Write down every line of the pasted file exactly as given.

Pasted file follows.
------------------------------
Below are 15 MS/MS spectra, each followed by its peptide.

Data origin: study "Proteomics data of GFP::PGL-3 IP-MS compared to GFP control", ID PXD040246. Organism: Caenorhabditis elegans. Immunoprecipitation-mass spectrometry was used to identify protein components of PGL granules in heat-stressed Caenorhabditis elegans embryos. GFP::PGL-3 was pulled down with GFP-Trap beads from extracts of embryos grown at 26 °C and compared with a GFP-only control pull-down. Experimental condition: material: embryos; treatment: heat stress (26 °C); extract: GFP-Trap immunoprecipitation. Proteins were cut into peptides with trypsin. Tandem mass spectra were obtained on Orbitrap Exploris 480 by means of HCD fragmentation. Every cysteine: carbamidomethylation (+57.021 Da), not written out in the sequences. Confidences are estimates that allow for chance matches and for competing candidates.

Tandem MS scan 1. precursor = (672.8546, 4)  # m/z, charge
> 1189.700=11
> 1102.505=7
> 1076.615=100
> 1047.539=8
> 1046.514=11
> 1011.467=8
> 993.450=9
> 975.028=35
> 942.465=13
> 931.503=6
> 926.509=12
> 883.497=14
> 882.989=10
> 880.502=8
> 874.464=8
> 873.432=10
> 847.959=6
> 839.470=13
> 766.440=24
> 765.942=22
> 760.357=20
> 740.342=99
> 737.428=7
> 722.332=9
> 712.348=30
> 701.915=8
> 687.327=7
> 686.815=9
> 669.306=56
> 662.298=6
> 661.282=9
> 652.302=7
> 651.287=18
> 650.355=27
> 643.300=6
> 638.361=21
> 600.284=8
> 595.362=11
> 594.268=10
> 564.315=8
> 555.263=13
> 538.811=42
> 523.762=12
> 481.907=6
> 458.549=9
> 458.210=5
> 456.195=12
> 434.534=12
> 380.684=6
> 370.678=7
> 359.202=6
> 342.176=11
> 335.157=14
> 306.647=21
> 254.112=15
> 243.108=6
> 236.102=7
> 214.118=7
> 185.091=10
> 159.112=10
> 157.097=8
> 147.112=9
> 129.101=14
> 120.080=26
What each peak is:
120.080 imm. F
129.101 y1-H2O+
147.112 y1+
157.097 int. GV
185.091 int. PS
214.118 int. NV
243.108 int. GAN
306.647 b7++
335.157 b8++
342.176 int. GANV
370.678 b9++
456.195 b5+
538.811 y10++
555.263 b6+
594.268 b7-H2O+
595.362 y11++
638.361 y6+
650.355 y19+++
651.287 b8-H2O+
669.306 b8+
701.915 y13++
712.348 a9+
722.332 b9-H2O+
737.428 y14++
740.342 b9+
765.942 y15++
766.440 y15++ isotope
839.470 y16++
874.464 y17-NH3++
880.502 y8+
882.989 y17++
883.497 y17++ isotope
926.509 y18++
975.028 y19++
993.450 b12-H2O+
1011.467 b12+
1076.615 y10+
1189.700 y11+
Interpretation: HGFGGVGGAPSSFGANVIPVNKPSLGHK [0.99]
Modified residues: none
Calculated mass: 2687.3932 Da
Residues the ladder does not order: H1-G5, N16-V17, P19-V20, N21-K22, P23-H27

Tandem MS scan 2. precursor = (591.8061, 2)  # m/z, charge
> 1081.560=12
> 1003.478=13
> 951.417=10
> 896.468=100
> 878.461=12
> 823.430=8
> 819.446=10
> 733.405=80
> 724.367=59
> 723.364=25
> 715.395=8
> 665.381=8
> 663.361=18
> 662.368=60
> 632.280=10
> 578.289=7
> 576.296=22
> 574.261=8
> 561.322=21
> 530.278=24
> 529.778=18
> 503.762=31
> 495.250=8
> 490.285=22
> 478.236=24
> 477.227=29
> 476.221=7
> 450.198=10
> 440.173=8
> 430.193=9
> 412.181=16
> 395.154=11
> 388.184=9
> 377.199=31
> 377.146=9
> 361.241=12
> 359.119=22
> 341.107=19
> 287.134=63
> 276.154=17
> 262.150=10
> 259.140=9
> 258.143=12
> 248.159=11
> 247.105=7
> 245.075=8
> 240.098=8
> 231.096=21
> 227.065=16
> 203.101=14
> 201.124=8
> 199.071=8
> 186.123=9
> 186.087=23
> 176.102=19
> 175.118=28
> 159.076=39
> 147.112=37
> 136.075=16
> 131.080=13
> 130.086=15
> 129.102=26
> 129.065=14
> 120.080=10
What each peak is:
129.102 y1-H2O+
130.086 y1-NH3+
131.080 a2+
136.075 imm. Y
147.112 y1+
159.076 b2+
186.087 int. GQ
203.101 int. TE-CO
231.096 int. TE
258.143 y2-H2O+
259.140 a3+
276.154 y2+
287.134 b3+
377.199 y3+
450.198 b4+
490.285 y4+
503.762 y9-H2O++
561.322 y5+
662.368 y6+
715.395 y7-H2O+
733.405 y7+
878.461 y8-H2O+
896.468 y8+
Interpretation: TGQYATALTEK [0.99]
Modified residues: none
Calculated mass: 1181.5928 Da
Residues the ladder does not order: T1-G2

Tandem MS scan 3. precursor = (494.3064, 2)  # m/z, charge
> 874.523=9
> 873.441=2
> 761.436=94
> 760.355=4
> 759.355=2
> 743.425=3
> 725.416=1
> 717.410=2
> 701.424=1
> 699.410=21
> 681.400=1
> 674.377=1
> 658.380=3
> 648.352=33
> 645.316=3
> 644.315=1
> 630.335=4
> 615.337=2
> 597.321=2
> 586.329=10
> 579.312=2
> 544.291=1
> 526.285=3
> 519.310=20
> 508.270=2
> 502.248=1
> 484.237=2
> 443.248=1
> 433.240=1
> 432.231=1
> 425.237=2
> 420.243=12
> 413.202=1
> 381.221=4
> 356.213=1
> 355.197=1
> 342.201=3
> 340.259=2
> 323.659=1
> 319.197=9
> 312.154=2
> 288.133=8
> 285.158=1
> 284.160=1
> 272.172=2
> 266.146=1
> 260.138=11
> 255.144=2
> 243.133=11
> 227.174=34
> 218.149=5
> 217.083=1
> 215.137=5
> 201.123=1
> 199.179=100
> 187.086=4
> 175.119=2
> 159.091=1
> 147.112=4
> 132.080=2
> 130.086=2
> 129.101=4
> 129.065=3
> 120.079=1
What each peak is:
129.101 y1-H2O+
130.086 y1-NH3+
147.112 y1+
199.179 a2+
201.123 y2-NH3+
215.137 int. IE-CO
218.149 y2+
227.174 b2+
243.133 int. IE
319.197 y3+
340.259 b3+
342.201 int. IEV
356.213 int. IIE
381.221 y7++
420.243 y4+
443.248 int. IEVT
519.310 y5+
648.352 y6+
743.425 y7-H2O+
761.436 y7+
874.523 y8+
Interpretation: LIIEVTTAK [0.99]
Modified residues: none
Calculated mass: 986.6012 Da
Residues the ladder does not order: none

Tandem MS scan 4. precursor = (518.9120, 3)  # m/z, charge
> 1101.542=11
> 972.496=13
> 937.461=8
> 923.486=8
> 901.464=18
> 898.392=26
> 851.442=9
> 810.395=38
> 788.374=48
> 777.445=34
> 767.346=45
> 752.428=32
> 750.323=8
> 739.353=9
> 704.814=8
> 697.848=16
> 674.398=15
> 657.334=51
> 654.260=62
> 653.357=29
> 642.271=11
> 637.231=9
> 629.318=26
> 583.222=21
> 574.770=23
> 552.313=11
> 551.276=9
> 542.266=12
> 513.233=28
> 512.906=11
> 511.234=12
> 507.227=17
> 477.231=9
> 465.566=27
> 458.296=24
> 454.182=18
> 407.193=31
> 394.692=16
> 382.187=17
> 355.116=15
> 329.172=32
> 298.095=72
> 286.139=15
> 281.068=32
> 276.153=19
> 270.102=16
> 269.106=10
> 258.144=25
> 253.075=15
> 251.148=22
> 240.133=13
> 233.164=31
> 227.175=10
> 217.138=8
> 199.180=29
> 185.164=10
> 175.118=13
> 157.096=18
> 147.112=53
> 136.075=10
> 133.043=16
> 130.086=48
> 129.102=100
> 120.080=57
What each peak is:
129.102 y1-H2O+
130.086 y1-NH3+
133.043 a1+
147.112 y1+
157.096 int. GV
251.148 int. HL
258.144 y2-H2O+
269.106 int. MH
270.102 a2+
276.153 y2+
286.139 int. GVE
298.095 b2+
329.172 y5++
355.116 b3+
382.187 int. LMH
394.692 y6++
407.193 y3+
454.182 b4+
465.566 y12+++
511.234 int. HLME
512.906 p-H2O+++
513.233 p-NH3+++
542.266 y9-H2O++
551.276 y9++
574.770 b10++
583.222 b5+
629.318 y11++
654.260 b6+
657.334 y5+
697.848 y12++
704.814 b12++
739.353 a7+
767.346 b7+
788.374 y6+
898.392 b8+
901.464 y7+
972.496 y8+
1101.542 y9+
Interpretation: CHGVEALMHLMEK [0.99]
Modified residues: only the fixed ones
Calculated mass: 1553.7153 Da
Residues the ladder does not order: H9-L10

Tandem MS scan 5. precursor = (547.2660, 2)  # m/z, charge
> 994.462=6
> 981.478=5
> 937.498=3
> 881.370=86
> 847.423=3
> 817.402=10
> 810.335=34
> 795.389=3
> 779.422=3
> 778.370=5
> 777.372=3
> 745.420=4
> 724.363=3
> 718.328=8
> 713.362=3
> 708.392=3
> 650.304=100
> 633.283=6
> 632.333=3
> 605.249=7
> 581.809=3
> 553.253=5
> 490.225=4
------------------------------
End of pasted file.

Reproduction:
Below are 15 MS/MS spectra, each followed by its peptide.

Data origin: study "Proteomics data of GFP::PGL-3 IP-MS compared to GFP control", ID PXD040246. Organism: Caenorhabditis elegans. Immunoprecipitation-mass spectrometry was used to identify protein components of PGL granules in heat-stressed Caenorhabditis elegans embryos. GFP::PGL-3 was pulled down with GFP-Trap beads from extracts of embryos grown at 26 °C and compared with a GFP-only control pull-down. Experimental condition: material: embryos; treatment: heat stress (26 °C); extract: GFP-Trap immunoprecipitation. Proteins were cut into peptides with trypsin. Tandem mass spectra were obtained on Orbitrap Exploris 480 by means of HCD fragmentation. Every cysteine: carbamidomethylation (+57.021 Da), not written out in the sequences. Confidences are estimates that allow for chance matches and for competing candidates.

Tandem MS scan 1. precursor = (672.8546, 4)  # m/z, charge
> 1189.700=11
> 1102.505=7
> 1076.615=100
> 1047.539=8
> 1046.514=11
> 1011.467=8
> 993.450=9
> 975.028=35
> 942.465=13
> 931.503=6
> 926.509=12
> 883.497=14
> 882.989=10
> 880.502=8
> 874.464=8
> 873.432=10
> 847.959=6
> 839.470=13
> 766.440=24
> 765.942=22
> 760.357=20
> 740.342=99
> 737.428=7
> 722.332=9
> 712.348=30
> 701.915=8
> 687.327=7
> 686.815=9
> 669.306=56
> 662.298=6
> 661.282=9
> 652.302=7
> 651.287=18
> 650.355=27
> 643.300=6
> 638.361=21
> 600.284=8
> 595.362=11
> 594.268=10
> 564.315=8
> 555.263=13
> 538.811=42
> 523.762=12
> 481.907=6
> 458.549=9
> 458.210=5
> 456.195=12
> 434.534=12
> 380.684=6
> 370.678=7
> 359.202=6
> 342.176=11
> 335.157=14
> 306.647=21
> 254.112=15
> 243.108=6
> 236.102=7
> 214.118=7
> 185.091=10
> 159.112=10
> 157.097=8
> 147.112=9
> 129.101=14
> 120.080=26
What each peak is:
120.080 imm. F
129.101 y1-H2O+
147.112 y1+
157.097 int. GV
185.091 int. PS
214.118 int. NV
243.108 int. GAN
306.647 b7++
335.157 b8++
342.176 int. GANV
370.678 b9++
456.195 b5+
538.811 y10++
555.263 b6+
594.268 b7-H2O+
595.362 y11++
638.361 y6+
650.355 y19+++
651.287 b8-H2O+
669.306 b8+
701.915 y13++
712.348 a9+
722.332 b9-H2O+
737.428 y14++
740.342 b9+
765.942 y15++
766.440 y15++ isotope
839.470 y16++
874.464 y17-NH3++
880.502 y8+
882.989 y17++
883.497 y17++ isotope
926.509 y18++
975.028 y19++
993.450 b12-H2O+
1011.467 b12+
1076.615 y10+
1189.700 y11+
Interpretation: HGFGGVGGAPSSFGANVIPVNKPSLGHK [0.99]
Modified residues: none
Calculated mass: 2687.3932 Da
Residues the ladder does not order: H1-G5, N16-V17, P19-V20, N21-K22, P23-H27

Tandem MS scan 2. precursor = (591.8061, 2)  # m/z, charge
> 1081.560=12
> 1003.478=13
> 951.417=10
> 896.468=100
> 878.461=12
> 823.430=8
> 819.446=10
> 733.405=80
> 724.367=59
> 723.364=25
> 715.395=8
> 665.381=8
> 663.361=18
> 662.368=60
> 632.280=10
> 578.289=7
> 576.296=22
> 574.261=8
> 561.322=21
> 530.278=24
> 529.778=18
> 503.762=31
> 495.250=8
> 490.285=22
> 478.236=24
> 477.227=29
> 476.221=7
> 450.198=10
> 440.173=8
> 430.193=9
> 412.181=16
> 395.154=11
> 388.184=9
> 377.199=31
> 377.146=9
> 361.241=12
> 359.119=22
> 341.107=19
> 287.134=63
> 276.154=17
> 262.150=10
> 259.140=9
> 258.143=12
> 248.159=11
> 247.105=7
> 245.075=8
> 240.098=8
> 231.096=21
> 227.065=16
> 203.101=14
> 201.124=8
> 199.071=8
> 186.123=9
> 186.087=23
> 176.102=19
> 175.118=28
> 159.076=39
> 147.112=37
> 136.075=16
> 131.080=13
> 130.086=15
> 129.102=26
> 129.065=14
> 120.080=10
What each peak is:
129.102 y1-H2O+
130.086 y1-NH3+
131.080 a2+
136.075 imm. Y
147.112 y1+
159.076 b2+
186.087 int. GQ
203.101 int. TE-CO
231.096 int. TE
258.143 y2-H2O+
259.140 a3+
276.154 y2+
287.134 b3+
377.199 y3+
450.198 b4+
490.285 y4+
503.762 y9-H2O++
561.322 y5+
662.368 y6+
715.395 y7-H2O+
733.405 y7+
878.461 y8-H2O+
896.468 y8+
Interpretation: TGQYATALTEK [0.99]
Modified residues: none
Calculated mass: 1181.5928 Da
Residues the ladder does not order: T1-G2

Tandem MS scan 3. precursor = (494.3064, 2)  # m/z, charge
> 874.523=9
> 873.441=2
> 761.436=94
> 760.355=4
> 759.355=2
> 743.425=3
> 725.416=1
> 717.410=2
> 701.424=1
> 699.410=21
> 681.400=1
> 674.377=1
> 658.380=3
> 648.352=33
> 645.316=3
> 644.315=1
> 630.335=4
> 615.337=2
> 597.321=2
> 586.329=10
> 579.312=2
> 544.291=1
> 526.285=3
> 519.310=20
> 508.270=2
> 502.248=1
> 484.237=2
> 443.248=1
> 433.240=1
> 432.231=1
> 425.237=2
> 420.243=12
> 413.202=1
> 381.221=4
> 356.213=1
> 355.197=1
> 342.201=3
> 340.259=2
> 323.659=1
> 319.197=9
> 312.154=2
> 288.133=8
> 285.158=1
> 284.160=1
> 272.172=2
> 266.146=1
> 260.138=11
> 255.144=2
> 243.133=11
> 227.174=34
> 218.149=5
> 217.083=1
> 215.137=5
> 201.123=1
> 199.179=100
> 187.086=4
> 175.119=2
> 159.091=1
> 147.112=4
> 132.080=2
> 130.086=2
> 129.101=4
> 129.065=3
> 120.079=1
What each peak is:
129.101 y1-H2O+
130.086 y1-NH3+
147.112 y1+
199.179 a2+
201.123 y2-NH3+
215.137 int. IE-CO
218.149 y2+
227.174 b2+
243.133 int. IE
319.197 y3+
340.259 b3+
342.201 int. IEV
356.213 int. IIE
381.221 y7++
420.243 y4+
443.248 int. IEVT
519.310 y5+
648.352 y6+
743.425 y7-H2O+
761.436 y7+
874.523 y8+
Interpretation: LIIEVTTAK [0.99]
Modified residues: none
Calculated mass: 986.6012 Da
Residues the ladder does not order: none

Tandem MS scan 4. precursor = (518.9120, 3)  # m/z, charge
> 1101.542=11
> 972.496=13
> 937.461=8
> 923.486=8
> 901.464=18
> 898.392=26
> 851.442=9
> 810.395=38
> 788.374=48
> 777.445=34
> 767.346=45
> 752.428=32
> 750.323=8
> 739.353=9
> 704.814=8
> 697.848=16
> 674.398=15
> 657.334=51
> 654.260=62
> 653.357=29
> 642.271=11
> 637.231=9
> 629.318=26
> 583.222=21
> 574.770=23
> 552.313=11
> 551.276=9
> 542.266=12
> 513.233=28
> 512.906=11
> 511.234=12
> 507.227=17
> 477.231=9
> 465.566=27
> 458.296=24
> 454.182=18
> 407.193=31
> 394.692=16
> 382.187=17
> 355.116=15
> 329.172=32
> 298.095=72
> 286.139=15
> 281.068=32
> 276.153=19
> 270.102=16
> 269.106=10
> 258.144=25
> 253.075=15
> 251.148=22
> 240.133=13
> 233.164=31
> 227.175=10
> 217.138=8
> 199.180=29
> 185.164=10
> 175.118=13
> 157.096=18
> 147.112=53
> 136.075=10
> 133.043=16
> 130.086=48
> 129.102=100
> 120.080=57
What each peak is:
129.102 y1-H2O+
130.086 y1-NH3+
133.043 a1+
147.112 y1+
157.096 int. GV
251.148 int. HL
258.144 y2-H2O+
269.106 int. MH
270.102 a2+
276.153 y2+
286.139 int. GVE
298.095 b2+
329.172 y5++
355.116 b3+
382.187 int. LMH
394.692 y6++
407.193 y3+
454.182 b4+
465.566 y12+++
511.234 int. HLME
512.906 p-H2O+++
513.233 p-NH3+++
542.266 y9-H2O++
551.276 y9++
574.770 b10++
583.222 b5+
629.318 y11++
654.260 b6+
657.334 y5+
697.848 y12++
704.814 b12++
739.353 a7+
767.346 b7+
788.374 y6+
898.392 b8+
901.464 y7+
972.496 y8+
1101.542 y9+
Interpretation: CHGVEALMHLMEK [0.99]
Modified residues: only the fixed ones
Calculated mass: 1553.7153 Da
Residues the ladder does not order: H9-L10

Tandem MS scan 5. precursor = (547.2660, 2)  # m/z, charge
> 994.462=6
> 981.478=5
> 937.498=3
> 881.370=86
> 847.423=3
> 817.402=10
> 810.335=34
> 795.389=3
> 779.422=3
> 778.370=5
> 777.372=3
> 745.420=4
> 724.363=3
> 718.328=8
> 713.362=3
> 708.392=3
> 650.304=100
> 633.283=6
> 632.333=3
> 605.249=7
> 581.809=3
> 553.253=5
> 490.225=4